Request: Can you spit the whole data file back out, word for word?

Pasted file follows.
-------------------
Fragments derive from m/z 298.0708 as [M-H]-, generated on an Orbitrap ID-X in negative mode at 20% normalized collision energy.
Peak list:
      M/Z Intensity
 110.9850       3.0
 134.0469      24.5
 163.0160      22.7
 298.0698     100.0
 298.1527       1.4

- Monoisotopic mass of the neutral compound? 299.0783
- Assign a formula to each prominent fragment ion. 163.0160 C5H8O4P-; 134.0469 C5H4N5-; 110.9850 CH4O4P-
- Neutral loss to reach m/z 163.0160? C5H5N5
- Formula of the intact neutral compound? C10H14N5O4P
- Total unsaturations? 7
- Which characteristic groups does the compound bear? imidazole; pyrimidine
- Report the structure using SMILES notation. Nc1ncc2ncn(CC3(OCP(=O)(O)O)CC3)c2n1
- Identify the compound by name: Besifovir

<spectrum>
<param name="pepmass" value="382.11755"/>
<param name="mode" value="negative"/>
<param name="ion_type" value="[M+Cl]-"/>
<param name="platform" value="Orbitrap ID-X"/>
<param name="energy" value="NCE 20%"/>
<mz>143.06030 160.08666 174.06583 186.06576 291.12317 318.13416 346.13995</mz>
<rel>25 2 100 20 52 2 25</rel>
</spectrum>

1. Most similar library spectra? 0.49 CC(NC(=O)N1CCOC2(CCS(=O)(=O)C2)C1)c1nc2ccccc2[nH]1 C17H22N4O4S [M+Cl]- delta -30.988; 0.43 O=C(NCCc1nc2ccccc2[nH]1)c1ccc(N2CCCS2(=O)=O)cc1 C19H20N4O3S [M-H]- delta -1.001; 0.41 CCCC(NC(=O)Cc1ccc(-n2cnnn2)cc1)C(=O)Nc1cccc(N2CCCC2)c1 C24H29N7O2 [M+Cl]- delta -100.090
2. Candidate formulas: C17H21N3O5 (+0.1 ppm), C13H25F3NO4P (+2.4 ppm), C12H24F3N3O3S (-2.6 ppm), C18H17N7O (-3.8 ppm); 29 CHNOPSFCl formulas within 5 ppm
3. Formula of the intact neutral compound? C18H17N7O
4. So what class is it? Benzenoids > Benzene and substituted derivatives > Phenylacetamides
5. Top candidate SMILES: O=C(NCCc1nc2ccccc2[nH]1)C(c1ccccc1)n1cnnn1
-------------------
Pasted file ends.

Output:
Fragments derive from m/z 298.0708 as [M-H]-, generated on an Orbitrap ID-X in negative mode at 20% normalized collision energy.
Peak list:
      M/Z Intensity
 110.9850       3.0
 134.0469      24.5
 163.0160      22.7
 298.0698     100.0
 298.1527       1.4

- Monoisotopic mass of the neutral compound? 299.0783
- Assign a formula to each prominent fragment ion. 163.0160 C5H8O4P-; 134.0469 C5H4N5-; 110.9850 CH4O4P-
- Neutral loss to reach m/z 163.0160? C5H5N5
- Formula of the intact neutral compound? C10H14N5O4P
- Total unsaturations? 7
- Which characteristic groups does the compound bear? imidazole; pyrimidine
- Report the structure using SMILES notation. Nc1ncc2ncn(CC3(OCP(=O)(O)O)CC3)c2n1
- Identify the compound by name: Besifovir

<spectrum>
<param name="pepmass" value="382.11755"/>
<param name="mode" value="negative"/>
<param name="ion_type" value="[M+Cl]-"/>
<param name="platform" value="Orbitrap ID-X"/>
<param name="energy" value="NCE 20%"/>
<mz>143.06030 160.08666 174.06583 186.06576 291.12317 318.13416 346.13995</mz>
<rel>25 2 100 20 52 2 25</rel>
</spectrum>

1. Most similar library spectra? 0.49 CC(NC(=O)N1CCOC2(CCS(=O)(=O)C2)C1)c1nc2ccccc2[nH]1 C17H22N4O4S [M+Cl]- delta -30.988; 0.43 O=C(NCCc1nc2ccccc2[nH]1)c1ccc(N2CCCS2(=O)=O)cc1 C19H20N4O3S [M-H]- delta -1.001; 0.41 CCCC(NC(=O)Cc1ccc(-n2cnnn2)cc1)C(=O)Nc1cccc(N2CCCC2)c1 C24H29N7O2 [M+Cl]- delta -100.090
2. Candidate formulas: C17H21N3O5 (+0.1 ppm), C13H25F3NO4P (+2.4 ppm), C12H24F3N3O3S (-2.6 ppm), C18H17N7O (-3.8 ppm); 29 CHNOPSFCl formulas within 5 ppm
3. Formula of the intact neutral compound? C18H17N7O
4. So what class is it? Benzenoids > Benzene and substituted derivatives > Phenylacetamides
5. Top candidate SMILES: O=C(NCCc1nc2ccccc2[nH]1)C(c1ccccc1)n1cnnn1